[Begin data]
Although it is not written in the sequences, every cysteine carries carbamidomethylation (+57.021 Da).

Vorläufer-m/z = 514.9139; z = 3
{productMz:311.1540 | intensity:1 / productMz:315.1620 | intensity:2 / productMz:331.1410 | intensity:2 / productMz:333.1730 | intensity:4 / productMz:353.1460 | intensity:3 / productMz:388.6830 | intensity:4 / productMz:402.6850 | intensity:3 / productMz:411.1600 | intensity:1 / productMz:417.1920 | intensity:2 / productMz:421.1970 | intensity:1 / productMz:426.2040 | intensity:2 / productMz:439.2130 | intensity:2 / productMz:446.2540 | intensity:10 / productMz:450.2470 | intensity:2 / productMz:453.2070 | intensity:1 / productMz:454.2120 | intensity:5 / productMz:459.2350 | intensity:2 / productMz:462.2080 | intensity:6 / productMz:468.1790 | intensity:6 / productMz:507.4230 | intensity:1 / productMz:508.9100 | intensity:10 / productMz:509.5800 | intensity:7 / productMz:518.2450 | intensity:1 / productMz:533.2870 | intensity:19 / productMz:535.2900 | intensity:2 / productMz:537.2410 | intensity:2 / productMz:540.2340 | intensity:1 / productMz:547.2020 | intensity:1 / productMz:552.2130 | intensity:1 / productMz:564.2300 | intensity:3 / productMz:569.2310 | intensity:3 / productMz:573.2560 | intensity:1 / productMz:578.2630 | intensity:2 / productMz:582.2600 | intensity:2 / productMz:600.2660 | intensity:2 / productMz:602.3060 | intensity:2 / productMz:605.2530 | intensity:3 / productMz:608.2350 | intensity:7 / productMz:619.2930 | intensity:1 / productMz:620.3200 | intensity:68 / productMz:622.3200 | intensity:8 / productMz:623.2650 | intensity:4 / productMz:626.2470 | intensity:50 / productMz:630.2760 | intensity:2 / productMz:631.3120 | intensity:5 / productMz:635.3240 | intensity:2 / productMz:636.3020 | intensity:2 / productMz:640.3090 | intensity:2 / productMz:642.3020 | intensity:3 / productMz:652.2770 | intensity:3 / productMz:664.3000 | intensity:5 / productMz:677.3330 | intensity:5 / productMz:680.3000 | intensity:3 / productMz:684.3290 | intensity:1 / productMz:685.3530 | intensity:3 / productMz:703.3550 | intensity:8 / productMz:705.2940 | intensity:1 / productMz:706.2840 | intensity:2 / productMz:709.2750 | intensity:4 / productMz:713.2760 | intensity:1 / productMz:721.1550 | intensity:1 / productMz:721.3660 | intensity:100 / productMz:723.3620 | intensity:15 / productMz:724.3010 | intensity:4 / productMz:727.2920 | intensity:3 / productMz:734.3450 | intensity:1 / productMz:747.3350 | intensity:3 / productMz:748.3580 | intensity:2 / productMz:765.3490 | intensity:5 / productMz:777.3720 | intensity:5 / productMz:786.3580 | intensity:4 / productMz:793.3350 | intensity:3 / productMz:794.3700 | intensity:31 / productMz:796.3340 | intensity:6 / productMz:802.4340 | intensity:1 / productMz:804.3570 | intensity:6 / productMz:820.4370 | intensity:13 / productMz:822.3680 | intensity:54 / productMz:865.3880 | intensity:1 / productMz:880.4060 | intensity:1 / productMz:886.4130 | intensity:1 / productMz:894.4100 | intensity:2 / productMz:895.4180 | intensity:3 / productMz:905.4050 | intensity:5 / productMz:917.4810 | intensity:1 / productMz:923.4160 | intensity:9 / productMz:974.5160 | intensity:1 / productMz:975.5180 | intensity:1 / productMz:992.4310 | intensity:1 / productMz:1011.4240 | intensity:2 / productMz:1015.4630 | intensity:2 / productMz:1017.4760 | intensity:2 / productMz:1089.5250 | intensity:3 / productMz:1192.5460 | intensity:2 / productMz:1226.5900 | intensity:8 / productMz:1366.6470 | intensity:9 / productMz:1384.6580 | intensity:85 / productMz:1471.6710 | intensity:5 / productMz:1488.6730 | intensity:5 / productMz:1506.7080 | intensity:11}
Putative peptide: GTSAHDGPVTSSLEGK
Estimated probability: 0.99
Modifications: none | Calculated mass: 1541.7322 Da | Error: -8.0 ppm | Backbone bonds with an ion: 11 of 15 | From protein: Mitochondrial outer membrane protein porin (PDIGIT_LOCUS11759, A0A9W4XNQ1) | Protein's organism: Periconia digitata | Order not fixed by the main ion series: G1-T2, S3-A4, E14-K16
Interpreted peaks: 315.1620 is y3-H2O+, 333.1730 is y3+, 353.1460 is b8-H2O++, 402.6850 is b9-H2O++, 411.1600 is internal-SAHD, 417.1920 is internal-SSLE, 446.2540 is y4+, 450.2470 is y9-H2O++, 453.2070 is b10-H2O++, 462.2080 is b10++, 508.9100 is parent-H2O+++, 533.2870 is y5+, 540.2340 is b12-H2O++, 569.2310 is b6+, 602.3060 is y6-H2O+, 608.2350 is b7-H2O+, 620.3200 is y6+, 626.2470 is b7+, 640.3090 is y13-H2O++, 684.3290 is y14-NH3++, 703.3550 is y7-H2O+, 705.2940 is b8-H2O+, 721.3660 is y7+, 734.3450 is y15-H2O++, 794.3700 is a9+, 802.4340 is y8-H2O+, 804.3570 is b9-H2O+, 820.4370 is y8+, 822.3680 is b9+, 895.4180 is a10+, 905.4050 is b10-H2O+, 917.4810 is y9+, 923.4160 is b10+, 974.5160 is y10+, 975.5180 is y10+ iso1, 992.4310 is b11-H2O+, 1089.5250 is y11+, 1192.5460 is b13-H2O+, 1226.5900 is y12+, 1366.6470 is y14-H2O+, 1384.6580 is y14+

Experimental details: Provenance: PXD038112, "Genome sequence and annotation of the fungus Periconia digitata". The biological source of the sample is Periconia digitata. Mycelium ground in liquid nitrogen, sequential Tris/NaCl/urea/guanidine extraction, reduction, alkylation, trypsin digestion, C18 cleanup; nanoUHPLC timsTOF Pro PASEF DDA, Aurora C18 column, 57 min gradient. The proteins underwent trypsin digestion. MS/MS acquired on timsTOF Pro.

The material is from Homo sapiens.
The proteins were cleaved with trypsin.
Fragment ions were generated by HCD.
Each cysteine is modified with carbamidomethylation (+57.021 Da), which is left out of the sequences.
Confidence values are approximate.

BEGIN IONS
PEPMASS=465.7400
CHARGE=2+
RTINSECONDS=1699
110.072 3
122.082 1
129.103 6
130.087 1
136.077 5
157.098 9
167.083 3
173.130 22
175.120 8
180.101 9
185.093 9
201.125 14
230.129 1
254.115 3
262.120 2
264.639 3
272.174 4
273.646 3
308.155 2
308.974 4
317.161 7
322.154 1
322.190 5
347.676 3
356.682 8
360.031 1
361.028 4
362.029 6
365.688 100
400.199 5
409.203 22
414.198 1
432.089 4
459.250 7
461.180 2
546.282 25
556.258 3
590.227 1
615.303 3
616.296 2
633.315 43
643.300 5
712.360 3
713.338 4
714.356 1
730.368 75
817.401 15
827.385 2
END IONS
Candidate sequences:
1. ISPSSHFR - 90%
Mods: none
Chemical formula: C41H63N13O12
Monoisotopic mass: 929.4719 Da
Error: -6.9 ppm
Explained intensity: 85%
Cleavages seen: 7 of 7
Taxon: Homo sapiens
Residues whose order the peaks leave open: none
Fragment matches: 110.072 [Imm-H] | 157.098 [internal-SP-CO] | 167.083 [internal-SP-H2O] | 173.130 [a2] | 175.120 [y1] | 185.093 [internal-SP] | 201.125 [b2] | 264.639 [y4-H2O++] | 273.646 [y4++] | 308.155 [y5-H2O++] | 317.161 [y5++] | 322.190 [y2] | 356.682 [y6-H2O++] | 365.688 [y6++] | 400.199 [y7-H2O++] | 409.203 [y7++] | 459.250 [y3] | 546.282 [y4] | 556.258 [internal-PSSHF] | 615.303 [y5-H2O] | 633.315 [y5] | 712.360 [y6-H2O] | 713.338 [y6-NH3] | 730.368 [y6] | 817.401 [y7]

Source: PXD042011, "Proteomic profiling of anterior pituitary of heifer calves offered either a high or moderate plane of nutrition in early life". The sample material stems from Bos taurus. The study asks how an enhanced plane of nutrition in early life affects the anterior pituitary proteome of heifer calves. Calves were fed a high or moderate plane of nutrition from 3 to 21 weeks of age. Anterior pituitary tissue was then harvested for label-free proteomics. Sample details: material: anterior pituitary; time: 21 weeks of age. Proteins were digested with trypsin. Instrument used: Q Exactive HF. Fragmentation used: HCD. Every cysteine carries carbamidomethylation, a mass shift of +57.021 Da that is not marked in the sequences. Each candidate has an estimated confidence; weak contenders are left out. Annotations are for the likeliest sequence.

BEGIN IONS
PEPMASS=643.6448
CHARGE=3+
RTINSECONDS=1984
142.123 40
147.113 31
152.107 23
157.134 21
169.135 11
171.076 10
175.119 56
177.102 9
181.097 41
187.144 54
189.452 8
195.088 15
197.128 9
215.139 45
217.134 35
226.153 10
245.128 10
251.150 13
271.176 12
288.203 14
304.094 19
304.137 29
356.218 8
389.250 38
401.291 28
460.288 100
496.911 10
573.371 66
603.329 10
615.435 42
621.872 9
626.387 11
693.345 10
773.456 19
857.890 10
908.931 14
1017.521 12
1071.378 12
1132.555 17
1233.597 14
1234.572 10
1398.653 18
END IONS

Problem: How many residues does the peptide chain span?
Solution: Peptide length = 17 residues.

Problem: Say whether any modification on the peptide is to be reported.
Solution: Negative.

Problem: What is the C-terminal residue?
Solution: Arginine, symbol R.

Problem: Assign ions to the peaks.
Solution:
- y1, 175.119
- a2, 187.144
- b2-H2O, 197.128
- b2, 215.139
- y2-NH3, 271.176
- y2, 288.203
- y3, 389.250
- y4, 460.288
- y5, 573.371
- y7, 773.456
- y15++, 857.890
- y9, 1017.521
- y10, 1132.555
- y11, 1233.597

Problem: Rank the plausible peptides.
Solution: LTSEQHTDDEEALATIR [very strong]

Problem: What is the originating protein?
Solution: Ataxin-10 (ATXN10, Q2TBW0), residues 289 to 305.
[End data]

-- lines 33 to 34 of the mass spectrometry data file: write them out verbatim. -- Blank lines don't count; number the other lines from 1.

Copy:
264.639 3
272.174 4